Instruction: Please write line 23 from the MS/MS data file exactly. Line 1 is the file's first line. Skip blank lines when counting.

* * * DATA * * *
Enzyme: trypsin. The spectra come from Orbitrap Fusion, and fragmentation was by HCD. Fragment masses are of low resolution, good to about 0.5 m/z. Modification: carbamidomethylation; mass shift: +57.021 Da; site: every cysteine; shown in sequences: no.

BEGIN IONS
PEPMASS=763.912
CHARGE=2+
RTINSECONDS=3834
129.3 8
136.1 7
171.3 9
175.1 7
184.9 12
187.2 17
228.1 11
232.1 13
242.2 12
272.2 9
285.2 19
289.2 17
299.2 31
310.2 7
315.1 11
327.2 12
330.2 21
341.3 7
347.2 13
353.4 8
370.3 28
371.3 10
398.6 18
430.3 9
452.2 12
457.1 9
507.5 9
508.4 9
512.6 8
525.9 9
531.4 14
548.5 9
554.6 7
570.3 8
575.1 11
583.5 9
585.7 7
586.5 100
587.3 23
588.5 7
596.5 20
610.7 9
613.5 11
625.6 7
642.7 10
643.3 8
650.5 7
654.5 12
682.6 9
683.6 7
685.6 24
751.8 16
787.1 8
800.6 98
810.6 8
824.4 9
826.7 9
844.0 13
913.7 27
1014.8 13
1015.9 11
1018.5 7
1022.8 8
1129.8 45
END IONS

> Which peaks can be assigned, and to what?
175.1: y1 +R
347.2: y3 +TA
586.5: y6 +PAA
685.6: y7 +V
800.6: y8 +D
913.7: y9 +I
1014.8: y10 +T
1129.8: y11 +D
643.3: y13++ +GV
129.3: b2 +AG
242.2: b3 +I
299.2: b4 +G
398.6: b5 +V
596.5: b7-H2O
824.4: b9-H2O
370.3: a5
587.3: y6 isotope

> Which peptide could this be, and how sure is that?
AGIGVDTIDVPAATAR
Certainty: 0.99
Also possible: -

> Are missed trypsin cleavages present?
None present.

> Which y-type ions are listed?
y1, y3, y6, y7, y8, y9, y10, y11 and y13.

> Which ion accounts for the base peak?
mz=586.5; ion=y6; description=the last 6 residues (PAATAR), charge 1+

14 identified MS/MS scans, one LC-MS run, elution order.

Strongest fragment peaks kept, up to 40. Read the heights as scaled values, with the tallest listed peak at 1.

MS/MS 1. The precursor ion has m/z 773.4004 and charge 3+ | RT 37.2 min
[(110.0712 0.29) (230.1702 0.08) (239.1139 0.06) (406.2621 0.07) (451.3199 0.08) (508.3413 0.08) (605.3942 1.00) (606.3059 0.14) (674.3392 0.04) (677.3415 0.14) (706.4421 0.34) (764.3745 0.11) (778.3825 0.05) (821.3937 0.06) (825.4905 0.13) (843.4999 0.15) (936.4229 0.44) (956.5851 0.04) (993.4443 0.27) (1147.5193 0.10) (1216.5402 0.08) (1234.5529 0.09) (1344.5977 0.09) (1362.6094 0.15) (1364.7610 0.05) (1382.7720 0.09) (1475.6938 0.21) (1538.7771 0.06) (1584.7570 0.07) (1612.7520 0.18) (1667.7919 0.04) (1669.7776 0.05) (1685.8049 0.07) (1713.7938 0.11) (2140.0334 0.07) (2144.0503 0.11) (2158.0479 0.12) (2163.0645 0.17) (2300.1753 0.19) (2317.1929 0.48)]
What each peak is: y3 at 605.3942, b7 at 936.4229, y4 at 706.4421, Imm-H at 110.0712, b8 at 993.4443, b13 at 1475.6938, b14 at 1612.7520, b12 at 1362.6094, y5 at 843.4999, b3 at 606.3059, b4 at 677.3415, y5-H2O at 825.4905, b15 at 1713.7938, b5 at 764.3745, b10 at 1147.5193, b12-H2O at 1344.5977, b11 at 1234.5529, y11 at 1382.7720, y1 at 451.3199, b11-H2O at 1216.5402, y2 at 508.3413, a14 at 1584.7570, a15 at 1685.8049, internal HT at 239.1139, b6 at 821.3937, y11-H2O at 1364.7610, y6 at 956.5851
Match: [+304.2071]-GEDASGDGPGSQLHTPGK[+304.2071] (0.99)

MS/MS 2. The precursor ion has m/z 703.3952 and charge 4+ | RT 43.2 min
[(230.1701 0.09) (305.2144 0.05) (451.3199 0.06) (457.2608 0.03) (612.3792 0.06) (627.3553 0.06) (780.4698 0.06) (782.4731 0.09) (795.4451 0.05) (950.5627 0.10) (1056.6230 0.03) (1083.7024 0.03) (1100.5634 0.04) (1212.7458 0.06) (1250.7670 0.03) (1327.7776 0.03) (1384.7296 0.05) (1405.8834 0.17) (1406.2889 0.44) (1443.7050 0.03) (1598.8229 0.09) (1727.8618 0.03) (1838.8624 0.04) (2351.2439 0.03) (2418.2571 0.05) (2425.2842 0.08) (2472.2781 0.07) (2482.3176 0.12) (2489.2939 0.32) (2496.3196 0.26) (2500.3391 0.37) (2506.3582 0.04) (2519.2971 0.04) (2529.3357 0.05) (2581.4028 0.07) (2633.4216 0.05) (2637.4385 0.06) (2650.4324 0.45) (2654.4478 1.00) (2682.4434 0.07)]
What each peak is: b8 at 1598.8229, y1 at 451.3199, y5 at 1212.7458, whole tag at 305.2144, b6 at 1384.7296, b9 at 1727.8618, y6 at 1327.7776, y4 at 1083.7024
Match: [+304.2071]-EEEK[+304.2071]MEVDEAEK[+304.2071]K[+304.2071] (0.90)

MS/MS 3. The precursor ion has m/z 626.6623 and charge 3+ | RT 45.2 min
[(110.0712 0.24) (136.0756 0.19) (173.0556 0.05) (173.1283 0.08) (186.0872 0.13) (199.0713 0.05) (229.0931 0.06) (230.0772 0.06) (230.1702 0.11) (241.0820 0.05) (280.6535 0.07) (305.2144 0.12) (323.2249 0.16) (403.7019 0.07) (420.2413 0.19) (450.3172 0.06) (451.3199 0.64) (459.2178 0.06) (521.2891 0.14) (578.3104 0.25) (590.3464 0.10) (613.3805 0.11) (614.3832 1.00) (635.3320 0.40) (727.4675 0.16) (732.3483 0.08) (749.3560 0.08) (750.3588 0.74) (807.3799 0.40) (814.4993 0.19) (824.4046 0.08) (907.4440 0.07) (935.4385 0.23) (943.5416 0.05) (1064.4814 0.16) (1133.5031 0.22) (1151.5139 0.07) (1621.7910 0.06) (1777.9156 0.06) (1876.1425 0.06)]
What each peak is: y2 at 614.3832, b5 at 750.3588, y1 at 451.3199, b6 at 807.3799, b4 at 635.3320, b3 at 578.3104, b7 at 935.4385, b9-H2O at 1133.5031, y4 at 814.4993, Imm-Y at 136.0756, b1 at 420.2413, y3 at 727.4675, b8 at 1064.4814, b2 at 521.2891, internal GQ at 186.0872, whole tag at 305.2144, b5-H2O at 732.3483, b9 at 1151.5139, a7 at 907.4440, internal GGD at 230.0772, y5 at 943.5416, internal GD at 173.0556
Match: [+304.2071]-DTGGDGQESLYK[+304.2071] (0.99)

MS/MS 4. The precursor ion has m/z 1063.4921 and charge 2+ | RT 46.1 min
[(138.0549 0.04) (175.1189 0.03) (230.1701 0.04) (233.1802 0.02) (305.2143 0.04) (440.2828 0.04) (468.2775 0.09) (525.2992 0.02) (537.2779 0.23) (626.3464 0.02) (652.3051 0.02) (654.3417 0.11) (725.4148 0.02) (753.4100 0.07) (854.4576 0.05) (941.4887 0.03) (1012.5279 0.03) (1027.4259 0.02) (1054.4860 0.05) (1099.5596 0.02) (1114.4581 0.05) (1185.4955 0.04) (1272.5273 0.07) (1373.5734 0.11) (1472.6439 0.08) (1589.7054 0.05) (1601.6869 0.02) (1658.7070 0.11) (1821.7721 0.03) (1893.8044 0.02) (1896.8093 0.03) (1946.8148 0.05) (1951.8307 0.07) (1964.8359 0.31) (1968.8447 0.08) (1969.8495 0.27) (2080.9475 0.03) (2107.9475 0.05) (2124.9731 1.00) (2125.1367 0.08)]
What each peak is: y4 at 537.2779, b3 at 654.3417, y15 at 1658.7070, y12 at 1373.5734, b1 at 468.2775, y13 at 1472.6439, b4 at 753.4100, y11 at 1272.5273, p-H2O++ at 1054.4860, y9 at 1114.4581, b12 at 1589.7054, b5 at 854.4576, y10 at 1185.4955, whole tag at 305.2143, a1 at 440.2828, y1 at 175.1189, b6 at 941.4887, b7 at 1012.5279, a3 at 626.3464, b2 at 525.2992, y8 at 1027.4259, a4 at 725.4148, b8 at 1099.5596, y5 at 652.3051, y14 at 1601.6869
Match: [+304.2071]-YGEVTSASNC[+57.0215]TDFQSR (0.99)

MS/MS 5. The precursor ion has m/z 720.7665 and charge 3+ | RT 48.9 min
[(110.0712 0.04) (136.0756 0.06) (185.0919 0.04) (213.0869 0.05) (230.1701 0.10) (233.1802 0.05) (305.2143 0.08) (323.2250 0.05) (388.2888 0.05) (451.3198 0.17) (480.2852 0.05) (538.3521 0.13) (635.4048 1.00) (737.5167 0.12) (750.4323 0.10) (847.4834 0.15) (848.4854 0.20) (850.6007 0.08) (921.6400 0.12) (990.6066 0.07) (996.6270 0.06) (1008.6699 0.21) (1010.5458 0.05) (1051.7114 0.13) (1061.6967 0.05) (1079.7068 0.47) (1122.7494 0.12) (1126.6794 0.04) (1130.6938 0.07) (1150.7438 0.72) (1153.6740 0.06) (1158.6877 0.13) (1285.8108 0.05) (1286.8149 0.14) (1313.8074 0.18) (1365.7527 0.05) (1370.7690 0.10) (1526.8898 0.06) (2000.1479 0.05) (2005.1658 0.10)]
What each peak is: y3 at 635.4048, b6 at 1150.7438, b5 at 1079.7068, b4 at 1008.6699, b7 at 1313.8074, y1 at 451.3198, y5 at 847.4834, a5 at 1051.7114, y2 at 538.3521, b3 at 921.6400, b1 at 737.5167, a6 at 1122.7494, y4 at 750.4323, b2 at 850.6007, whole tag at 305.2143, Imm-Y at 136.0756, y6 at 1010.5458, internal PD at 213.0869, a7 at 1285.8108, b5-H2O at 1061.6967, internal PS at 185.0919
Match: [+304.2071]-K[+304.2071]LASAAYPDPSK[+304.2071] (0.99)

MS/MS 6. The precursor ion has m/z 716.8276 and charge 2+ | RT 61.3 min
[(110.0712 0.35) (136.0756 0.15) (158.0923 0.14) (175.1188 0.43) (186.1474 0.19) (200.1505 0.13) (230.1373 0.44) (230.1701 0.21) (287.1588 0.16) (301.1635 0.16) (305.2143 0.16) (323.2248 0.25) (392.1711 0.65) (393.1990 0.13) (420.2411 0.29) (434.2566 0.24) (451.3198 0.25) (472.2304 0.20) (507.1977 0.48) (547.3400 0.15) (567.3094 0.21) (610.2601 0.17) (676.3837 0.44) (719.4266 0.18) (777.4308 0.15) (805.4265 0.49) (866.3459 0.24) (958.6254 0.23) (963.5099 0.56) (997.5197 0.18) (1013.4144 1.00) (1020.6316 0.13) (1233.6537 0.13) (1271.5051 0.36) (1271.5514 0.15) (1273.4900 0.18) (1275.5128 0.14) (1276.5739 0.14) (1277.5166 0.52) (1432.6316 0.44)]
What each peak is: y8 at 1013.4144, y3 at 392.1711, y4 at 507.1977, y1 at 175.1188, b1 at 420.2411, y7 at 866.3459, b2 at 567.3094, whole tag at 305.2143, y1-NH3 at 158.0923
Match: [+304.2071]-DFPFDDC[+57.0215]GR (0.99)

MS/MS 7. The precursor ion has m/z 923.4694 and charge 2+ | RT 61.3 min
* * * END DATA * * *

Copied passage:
341.3 7